Lazreg: Gendered Pathways to Culturalism and Cosmopolitanism on the Islamic Periphery

FEB 16, 2017 | 4:30 PM TO 6:30 PM

Details

WHERE:

The Graduate Center
365 Fifth Avenue

ROOM:

5318

WHEN:

February 16, 2017: 4:30 PM-6:30 PM

ADMISSION:

Free

SPONSOR:

Advanced Research Collaborative

Description

ARC Seminar: Marnia Lazreg: Gendered Pathways to Culturalism and Cosmopolitanism on the Islamic Periphery

Since 2011 events in the Middle East have left social theorists wondering how to study the apparent antinomy between the rise of Islam in politics and aspirations to participatory democracy. I will focus on the history of Islamic reformist thought from its defensive posture before colonialism to its evolution in the global era towards forms of cosmopolitanism questioning national and cultural identity while asserting a Muslim ethos. I analyze modalities of this evolution as well as the reactions is has triggered among Islamic scholars, Islamists, and lay scholars in Algeria, Egypt and Iran. Is this trend best studied as ushering in a new modernity or does it require a rethinking of the premises of sociological theory?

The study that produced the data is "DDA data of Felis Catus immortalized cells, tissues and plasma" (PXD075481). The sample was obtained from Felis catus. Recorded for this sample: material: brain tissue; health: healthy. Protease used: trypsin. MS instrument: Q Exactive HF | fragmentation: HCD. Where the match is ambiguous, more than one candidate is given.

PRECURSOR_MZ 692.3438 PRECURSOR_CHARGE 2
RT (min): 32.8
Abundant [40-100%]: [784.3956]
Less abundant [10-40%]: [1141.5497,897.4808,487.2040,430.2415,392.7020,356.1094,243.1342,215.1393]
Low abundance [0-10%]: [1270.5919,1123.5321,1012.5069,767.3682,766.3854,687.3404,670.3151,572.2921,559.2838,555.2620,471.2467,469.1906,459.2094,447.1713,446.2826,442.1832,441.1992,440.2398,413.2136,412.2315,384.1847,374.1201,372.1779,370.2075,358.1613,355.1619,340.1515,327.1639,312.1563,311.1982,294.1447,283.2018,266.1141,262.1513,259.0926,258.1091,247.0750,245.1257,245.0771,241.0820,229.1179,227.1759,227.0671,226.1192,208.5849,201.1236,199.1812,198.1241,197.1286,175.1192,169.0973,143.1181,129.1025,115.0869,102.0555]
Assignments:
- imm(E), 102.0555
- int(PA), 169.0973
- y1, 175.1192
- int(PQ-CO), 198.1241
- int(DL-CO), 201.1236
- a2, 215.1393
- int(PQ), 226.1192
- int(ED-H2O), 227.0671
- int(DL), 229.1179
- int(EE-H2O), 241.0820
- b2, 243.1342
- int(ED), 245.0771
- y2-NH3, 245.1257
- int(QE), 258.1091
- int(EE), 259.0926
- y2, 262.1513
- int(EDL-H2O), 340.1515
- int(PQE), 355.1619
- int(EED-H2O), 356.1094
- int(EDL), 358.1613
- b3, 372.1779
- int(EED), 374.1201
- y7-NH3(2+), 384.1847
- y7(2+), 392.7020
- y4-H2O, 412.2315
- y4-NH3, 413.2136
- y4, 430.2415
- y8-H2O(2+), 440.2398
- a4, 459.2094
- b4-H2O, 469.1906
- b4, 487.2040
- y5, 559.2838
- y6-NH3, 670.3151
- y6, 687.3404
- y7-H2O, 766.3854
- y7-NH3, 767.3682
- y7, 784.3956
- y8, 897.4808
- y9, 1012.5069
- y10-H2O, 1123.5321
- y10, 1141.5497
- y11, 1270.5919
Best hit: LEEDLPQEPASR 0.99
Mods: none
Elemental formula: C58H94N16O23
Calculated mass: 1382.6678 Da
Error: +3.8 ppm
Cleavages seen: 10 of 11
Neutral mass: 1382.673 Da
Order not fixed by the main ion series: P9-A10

Marnia Lazreg is professor of sociology at the Graduate Center and Hunter College of the City University of New York.  She is the recipient of a number of fellowships at the Bunting Institute (Harvard University); the Pembroke Center for Research and Teaching on Women (Brown University); the Rockefeller Foundation Bellagio Center (Italy);  and the Institute for Advanced Study, Princeton. She carried out research and published in the areas of human rights, social class, cultural and decolonization movements, social development, and gender in the Middle East and North Africa.   She is particularly interested in the transformations of meanings incurred by social theory when it travels to non-Western cultural milieux.  Her work has been translated into a number of foreign languages, including Arabic, French, Spanish, Italian and Turkish.   She lectures extensively in the United States and around the world, and has been a contributor to radio programs. Her books include, Torture and the Twilight of Empire:  From Algiers to Baghdad (Princeton, 2008) and Questioning the Veil:  Open Letters to Muslim Women (Princeton, 2010). She has just completed a book length manuscript on Foucault’s Orient:  The Conundrum of Culture.